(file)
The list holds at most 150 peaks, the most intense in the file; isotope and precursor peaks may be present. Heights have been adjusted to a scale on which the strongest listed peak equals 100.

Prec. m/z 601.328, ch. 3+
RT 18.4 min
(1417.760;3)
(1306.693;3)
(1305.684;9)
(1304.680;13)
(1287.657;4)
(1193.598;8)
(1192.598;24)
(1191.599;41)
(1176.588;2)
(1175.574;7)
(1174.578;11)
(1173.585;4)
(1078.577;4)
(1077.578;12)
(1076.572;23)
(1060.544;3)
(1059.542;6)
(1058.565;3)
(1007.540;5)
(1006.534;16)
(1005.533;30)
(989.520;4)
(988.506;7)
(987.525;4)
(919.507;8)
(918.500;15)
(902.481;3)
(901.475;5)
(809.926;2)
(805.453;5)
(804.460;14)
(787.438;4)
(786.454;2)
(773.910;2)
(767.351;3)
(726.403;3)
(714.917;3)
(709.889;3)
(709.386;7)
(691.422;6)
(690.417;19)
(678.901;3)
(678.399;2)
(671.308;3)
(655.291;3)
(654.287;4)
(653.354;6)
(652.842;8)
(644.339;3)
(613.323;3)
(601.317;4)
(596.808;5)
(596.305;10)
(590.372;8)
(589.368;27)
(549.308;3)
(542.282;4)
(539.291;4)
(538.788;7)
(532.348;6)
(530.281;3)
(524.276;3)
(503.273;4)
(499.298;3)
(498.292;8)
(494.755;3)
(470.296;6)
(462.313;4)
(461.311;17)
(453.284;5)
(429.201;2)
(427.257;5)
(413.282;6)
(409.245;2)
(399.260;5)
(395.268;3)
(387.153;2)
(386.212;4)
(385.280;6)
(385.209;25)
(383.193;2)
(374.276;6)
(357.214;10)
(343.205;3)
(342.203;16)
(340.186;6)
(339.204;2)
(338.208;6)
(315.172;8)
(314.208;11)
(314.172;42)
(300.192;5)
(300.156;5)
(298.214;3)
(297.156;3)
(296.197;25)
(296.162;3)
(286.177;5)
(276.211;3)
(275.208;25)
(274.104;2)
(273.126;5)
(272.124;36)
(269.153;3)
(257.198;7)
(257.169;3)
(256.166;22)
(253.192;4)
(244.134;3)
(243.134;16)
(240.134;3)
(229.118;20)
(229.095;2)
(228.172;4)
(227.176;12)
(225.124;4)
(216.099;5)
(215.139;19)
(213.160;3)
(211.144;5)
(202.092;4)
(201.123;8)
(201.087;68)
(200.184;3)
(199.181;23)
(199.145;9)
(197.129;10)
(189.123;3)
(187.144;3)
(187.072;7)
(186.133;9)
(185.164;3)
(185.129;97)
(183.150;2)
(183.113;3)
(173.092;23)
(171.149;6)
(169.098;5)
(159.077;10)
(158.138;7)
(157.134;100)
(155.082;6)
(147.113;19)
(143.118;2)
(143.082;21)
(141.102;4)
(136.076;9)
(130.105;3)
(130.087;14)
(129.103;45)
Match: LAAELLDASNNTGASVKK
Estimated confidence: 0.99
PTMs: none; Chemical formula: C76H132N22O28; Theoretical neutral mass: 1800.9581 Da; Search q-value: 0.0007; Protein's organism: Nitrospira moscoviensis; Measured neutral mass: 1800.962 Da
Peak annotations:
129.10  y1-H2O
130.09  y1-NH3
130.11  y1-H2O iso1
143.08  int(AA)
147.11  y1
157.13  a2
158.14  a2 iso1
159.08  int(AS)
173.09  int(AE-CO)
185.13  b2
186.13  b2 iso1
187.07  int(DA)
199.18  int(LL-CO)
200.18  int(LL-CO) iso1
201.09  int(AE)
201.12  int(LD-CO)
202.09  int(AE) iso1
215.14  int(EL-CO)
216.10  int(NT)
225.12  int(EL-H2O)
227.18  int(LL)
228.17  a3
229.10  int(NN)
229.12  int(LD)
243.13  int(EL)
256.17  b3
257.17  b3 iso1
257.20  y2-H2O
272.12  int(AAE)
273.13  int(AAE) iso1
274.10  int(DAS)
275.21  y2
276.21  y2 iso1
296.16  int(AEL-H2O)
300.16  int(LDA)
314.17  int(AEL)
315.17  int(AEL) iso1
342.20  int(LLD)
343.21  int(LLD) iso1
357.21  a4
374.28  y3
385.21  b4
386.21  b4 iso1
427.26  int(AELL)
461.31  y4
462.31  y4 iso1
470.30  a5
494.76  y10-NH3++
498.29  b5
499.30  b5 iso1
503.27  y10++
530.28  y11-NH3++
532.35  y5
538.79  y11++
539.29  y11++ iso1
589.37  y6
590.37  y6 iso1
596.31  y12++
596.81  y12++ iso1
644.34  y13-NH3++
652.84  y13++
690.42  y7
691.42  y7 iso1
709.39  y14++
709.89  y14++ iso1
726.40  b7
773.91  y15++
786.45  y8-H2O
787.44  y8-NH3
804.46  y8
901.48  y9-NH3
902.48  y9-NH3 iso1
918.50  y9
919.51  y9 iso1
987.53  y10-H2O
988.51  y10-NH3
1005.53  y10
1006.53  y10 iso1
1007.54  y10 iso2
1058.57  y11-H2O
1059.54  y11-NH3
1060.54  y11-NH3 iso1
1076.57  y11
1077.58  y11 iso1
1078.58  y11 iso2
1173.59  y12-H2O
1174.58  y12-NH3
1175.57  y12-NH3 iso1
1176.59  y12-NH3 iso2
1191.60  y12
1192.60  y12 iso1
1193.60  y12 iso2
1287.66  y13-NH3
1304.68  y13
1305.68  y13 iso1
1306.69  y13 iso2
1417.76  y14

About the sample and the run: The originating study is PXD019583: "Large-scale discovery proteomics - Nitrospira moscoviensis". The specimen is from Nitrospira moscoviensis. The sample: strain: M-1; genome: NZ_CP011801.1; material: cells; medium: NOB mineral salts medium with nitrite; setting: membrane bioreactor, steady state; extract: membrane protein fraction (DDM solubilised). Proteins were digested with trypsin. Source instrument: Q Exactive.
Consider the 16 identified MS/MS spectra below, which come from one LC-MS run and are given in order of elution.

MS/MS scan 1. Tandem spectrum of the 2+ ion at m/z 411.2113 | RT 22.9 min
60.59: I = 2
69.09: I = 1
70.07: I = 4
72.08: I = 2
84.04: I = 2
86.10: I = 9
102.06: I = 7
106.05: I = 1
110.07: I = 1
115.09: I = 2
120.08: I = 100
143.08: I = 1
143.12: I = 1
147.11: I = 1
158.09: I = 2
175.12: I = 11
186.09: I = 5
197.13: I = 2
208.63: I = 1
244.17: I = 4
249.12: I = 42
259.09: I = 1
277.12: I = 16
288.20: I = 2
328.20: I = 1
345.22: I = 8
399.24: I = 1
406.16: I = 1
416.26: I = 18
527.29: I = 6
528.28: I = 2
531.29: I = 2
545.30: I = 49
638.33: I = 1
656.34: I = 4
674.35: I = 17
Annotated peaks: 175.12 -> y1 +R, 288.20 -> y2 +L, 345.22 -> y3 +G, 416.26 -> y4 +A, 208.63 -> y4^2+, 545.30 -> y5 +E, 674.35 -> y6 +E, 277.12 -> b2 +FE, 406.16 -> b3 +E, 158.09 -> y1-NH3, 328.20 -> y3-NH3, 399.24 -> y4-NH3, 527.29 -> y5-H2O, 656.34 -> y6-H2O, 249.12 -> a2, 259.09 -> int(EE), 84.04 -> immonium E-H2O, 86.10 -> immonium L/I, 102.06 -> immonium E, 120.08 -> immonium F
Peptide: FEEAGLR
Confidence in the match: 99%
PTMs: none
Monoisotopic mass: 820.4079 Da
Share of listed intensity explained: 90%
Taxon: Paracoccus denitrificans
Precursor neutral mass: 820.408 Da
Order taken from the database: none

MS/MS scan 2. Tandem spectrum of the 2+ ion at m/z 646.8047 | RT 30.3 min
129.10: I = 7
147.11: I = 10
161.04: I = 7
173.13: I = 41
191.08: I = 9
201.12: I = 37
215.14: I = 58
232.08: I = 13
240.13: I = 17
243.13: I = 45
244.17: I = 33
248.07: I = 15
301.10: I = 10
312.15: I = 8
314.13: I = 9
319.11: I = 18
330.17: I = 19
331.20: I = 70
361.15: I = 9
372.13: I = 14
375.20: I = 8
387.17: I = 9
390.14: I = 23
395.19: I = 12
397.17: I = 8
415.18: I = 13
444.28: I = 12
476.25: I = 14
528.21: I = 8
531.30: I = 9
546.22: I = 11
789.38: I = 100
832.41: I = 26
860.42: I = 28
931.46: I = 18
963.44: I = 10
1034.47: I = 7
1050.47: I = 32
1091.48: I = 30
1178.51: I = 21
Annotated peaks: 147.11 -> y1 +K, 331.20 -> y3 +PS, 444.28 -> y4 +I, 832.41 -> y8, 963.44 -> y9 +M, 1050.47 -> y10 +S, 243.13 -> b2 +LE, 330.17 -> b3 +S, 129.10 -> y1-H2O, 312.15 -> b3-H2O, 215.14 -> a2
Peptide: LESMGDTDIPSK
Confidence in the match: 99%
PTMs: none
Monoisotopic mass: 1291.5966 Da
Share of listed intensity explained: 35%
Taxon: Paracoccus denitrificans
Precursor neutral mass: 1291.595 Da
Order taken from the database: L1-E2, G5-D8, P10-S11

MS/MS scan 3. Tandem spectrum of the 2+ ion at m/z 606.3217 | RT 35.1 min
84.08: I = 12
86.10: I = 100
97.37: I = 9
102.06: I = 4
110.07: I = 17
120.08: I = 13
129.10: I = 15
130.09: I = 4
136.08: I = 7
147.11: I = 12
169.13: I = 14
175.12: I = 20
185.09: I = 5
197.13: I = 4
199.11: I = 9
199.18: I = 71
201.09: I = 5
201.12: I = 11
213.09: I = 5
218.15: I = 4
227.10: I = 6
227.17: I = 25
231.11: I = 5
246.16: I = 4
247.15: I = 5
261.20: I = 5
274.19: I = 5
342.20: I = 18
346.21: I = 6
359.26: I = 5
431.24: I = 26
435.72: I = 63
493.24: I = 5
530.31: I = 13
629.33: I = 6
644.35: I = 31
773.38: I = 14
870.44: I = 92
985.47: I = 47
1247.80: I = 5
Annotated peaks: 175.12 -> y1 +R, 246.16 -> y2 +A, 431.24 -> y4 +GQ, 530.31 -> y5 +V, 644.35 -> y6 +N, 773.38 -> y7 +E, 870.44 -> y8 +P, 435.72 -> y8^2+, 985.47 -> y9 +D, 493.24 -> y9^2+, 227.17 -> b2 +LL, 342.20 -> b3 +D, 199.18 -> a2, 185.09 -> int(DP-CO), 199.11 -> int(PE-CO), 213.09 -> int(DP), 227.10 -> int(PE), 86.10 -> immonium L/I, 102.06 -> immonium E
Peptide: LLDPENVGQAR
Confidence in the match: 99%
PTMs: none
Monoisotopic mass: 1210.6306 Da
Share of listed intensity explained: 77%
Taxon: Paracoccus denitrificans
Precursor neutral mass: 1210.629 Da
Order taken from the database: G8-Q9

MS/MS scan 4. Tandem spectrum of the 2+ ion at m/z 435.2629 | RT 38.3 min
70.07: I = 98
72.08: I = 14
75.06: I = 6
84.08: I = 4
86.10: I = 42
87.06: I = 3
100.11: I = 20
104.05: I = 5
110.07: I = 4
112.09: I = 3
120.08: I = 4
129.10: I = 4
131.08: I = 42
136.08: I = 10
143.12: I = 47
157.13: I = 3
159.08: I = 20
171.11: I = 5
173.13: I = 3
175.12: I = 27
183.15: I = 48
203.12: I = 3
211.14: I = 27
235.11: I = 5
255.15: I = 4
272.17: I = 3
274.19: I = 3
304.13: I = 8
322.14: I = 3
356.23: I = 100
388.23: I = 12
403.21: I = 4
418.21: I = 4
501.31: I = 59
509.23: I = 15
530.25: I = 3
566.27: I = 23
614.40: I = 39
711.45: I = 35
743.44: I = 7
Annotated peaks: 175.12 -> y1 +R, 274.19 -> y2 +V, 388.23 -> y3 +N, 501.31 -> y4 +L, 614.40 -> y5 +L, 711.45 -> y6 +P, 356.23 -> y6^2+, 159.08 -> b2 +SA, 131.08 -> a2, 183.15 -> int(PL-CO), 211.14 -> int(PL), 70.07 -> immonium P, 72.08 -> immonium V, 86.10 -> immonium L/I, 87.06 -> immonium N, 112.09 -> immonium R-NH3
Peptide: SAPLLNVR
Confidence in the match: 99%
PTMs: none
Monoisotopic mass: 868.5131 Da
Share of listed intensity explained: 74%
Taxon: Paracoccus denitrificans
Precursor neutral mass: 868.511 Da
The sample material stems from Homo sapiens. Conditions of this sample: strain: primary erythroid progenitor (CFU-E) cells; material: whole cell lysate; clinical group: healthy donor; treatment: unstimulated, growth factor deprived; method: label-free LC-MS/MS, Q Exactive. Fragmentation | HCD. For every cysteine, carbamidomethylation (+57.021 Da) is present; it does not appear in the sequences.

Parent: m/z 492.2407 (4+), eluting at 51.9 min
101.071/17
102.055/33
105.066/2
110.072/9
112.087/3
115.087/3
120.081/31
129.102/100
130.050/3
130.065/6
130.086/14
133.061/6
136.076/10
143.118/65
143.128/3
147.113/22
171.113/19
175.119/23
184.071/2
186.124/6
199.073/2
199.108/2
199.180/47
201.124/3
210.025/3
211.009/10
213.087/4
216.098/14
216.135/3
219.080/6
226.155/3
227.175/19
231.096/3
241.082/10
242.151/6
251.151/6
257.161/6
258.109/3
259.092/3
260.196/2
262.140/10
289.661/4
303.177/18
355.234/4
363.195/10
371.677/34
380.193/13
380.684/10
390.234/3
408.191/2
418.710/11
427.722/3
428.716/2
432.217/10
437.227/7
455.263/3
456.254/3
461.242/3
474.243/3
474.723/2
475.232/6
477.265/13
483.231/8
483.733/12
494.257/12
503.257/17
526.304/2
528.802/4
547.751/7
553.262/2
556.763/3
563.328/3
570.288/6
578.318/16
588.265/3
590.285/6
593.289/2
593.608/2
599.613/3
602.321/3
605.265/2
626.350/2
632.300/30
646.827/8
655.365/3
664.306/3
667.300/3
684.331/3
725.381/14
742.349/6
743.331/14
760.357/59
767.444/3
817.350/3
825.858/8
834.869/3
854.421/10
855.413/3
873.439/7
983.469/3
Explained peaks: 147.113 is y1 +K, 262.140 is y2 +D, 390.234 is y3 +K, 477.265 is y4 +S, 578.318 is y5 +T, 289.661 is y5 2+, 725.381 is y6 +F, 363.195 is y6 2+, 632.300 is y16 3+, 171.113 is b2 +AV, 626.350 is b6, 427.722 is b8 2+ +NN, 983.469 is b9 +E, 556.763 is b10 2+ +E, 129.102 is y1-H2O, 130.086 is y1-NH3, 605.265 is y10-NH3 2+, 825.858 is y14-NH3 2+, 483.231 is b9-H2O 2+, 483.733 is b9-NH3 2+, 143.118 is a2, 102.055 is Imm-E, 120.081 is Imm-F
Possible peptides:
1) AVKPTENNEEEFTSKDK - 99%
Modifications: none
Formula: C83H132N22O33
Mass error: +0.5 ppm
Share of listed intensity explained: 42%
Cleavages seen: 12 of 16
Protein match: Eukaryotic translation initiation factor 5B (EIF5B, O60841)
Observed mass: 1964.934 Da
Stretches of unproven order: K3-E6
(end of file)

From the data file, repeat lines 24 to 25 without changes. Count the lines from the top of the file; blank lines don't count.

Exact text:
(1005.533;30)
(989.520;4)